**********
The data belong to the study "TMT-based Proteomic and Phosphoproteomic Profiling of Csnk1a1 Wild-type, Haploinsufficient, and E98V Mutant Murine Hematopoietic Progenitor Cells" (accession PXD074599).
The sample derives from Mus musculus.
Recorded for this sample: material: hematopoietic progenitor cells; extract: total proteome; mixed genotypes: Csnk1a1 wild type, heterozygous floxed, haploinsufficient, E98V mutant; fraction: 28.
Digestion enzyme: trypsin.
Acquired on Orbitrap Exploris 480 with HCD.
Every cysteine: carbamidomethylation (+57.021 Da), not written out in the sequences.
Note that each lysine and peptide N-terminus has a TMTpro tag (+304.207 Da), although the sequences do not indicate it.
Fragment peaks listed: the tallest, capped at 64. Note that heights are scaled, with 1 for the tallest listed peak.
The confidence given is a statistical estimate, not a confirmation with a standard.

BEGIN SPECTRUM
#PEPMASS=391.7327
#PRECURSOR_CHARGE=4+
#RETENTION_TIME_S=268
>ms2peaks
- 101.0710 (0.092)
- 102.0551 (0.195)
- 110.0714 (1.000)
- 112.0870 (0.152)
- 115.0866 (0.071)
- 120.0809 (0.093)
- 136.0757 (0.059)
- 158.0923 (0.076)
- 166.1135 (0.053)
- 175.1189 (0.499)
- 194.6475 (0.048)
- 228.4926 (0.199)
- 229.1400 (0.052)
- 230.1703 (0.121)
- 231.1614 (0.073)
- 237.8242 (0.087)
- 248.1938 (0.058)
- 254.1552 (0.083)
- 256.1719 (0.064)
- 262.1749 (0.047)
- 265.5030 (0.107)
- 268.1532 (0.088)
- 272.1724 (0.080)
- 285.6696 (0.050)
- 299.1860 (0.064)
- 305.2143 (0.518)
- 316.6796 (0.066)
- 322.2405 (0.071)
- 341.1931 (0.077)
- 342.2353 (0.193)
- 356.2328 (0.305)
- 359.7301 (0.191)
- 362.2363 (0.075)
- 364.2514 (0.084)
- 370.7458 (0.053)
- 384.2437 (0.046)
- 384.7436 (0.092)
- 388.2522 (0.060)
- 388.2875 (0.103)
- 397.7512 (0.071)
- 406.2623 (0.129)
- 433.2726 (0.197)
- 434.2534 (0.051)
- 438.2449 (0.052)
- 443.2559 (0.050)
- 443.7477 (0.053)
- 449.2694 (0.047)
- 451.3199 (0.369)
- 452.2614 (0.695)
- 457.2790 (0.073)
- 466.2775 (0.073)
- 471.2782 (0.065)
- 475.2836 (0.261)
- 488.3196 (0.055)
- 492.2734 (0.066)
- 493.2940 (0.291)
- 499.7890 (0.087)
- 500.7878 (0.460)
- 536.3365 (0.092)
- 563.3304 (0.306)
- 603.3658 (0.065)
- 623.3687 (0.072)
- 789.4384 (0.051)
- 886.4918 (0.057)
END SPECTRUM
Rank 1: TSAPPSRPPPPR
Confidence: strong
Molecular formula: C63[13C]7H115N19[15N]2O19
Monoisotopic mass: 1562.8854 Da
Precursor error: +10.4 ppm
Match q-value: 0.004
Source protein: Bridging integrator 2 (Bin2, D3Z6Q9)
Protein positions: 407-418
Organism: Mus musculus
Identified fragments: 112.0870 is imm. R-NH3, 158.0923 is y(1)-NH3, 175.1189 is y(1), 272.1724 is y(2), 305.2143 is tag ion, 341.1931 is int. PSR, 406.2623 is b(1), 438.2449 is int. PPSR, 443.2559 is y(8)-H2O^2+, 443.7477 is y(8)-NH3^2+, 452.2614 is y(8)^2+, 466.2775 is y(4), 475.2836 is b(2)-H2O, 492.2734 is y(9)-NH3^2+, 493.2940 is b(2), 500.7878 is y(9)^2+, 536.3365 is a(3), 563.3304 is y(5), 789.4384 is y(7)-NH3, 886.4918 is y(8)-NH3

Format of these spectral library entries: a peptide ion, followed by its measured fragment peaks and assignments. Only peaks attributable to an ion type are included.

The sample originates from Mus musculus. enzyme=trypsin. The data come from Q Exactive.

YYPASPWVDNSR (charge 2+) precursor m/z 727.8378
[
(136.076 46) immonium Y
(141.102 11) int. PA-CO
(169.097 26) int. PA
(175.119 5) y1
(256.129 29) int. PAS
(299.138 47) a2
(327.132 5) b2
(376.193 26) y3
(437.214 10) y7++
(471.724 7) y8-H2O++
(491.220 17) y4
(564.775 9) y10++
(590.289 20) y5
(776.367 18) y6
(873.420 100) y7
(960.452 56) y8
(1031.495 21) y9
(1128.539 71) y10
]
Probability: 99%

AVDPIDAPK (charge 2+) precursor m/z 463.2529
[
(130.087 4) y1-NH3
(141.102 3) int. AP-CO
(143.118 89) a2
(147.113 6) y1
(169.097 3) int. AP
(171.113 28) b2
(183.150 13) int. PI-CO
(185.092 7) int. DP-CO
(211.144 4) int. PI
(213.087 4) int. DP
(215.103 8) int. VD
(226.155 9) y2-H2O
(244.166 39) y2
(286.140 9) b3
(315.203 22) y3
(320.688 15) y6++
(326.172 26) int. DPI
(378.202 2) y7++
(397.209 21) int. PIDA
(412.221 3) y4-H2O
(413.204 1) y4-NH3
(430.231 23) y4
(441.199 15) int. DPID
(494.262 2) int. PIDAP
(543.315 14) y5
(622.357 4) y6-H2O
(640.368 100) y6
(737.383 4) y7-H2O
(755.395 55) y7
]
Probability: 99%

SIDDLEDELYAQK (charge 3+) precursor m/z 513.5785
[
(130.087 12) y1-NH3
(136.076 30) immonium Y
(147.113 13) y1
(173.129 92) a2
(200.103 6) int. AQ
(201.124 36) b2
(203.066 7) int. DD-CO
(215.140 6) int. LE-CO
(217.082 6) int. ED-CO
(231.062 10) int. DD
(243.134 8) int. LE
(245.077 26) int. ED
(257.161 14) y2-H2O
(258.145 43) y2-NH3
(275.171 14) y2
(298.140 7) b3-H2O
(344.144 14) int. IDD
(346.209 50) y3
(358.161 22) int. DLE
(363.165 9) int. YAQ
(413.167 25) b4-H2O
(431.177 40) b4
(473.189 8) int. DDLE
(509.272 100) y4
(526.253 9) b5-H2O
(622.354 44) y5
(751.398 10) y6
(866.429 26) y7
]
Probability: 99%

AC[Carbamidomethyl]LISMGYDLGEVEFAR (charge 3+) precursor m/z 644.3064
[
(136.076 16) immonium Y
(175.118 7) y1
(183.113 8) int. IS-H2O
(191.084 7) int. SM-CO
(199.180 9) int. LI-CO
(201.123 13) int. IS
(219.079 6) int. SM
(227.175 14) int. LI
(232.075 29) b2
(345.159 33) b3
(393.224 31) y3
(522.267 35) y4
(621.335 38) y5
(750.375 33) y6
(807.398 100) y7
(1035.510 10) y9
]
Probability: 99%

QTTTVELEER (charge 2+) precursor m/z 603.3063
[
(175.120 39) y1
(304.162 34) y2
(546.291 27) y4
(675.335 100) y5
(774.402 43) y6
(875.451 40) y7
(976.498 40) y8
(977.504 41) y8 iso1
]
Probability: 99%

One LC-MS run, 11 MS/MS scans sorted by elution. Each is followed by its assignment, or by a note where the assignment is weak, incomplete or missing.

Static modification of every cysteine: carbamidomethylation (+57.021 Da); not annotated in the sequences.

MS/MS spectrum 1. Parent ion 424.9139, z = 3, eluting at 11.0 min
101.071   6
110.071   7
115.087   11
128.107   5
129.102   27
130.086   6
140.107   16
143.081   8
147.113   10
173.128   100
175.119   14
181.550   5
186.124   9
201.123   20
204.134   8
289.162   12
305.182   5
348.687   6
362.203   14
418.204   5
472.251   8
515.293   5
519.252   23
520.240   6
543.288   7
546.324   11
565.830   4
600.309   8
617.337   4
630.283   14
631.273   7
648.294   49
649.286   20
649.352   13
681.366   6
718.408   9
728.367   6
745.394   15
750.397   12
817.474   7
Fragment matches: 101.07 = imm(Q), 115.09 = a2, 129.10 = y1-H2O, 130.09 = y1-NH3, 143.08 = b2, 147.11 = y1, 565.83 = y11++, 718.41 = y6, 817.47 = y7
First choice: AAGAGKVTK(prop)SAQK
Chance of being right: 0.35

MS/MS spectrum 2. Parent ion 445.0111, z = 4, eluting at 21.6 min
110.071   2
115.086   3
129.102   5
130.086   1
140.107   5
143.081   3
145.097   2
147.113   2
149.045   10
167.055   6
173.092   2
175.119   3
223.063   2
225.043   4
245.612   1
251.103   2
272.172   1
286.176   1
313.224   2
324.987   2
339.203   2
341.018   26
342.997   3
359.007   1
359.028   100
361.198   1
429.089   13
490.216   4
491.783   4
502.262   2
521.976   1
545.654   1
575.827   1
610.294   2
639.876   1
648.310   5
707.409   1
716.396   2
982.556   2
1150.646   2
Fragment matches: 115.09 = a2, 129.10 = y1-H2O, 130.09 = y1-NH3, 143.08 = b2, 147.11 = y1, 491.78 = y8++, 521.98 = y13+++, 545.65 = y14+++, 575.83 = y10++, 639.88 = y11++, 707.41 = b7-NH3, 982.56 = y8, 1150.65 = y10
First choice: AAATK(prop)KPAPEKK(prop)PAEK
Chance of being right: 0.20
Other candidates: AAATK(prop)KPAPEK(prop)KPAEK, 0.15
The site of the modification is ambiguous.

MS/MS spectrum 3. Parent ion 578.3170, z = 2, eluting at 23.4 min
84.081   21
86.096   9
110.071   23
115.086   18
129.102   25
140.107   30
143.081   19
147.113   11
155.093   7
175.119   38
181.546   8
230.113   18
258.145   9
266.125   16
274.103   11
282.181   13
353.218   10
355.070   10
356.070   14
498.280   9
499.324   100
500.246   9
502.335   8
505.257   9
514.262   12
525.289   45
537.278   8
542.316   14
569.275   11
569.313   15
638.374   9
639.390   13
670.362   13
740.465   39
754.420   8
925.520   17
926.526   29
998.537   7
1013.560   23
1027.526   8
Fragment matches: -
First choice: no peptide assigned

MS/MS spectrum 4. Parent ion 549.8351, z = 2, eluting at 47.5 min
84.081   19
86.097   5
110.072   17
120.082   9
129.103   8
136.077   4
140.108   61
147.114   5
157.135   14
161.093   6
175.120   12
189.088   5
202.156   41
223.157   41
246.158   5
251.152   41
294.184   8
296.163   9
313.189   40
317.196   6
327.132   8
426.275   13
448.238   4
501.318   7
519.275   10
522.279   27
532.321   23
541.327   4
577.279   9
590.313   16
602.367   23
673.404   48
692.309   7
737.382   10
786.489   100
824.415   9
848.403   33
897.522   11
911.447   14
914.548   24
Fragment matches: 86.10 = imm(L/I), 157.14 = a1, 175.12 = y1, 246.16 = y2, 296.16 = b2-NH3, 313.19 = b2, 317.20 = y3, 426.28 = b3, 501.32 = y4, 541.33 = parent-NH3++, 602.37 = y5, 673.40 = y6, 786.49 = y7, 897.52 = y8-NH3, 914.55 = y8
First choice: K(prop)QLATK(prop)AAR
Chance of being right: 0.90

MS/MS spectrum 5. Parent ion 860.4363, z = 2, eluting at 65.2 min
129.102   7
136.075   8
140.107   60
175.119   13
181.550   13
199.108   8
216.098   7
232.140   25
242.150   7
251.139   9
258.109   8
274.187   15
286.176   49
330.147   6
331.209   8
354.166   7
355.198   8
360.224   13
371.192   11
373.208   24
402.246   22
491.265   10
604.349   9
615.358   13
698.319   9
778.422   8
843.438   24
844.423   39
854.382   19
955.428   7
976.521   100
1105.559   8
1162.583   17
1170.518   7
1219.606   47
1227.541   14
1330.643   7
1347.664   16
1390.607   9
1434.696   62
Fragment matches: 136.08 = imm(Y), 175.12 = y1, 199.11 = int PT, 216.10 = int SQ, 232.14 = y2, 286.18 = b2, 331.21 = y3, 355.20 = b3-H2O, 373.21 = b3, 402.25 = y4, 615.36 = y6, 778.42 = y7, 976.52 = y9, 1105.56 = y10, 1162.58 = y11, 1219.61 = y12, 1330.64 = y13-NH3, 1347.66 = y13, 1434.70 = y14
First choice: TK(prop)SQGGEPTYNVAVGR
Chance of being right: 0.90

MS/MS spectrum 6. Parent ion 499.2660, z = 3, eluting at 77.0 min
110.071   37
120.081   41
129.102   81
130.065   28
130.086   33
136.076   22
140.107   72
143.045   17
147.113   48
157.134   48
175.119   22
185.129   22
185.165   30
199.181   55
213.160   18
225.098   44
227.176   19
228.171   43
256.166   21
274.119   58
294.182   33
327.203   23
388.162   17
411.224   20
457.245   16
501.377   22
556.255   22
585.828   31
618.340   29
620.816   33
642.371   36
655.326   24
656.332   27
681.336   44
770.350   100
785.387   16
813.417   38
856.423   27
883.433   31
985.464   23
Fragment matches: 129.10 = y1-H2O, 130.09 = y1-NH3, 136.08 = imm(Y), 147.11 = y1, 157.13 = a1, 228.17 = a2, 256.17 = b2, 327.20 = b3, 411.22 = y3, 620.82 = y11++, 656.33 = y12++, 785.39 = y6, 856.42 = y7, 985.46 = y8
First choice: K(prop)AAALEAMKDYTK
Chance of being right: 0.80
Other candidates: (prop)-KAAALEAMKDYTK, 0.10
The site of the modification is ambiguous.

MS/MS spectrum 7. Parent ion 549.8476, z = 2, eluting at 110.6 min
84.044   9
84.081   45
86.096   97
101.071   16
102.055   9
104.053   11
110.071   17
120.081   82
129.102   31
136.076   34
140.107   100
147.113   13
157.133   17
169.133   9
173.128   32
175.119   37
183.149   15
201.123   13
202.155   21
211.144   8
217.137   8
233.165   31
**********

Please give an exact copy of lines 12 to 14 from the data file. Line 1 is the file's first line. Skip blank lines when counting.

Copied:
#PRECURSOR_CHARGE=4+
#RETENTION_TIME_S=268
>ms2peaks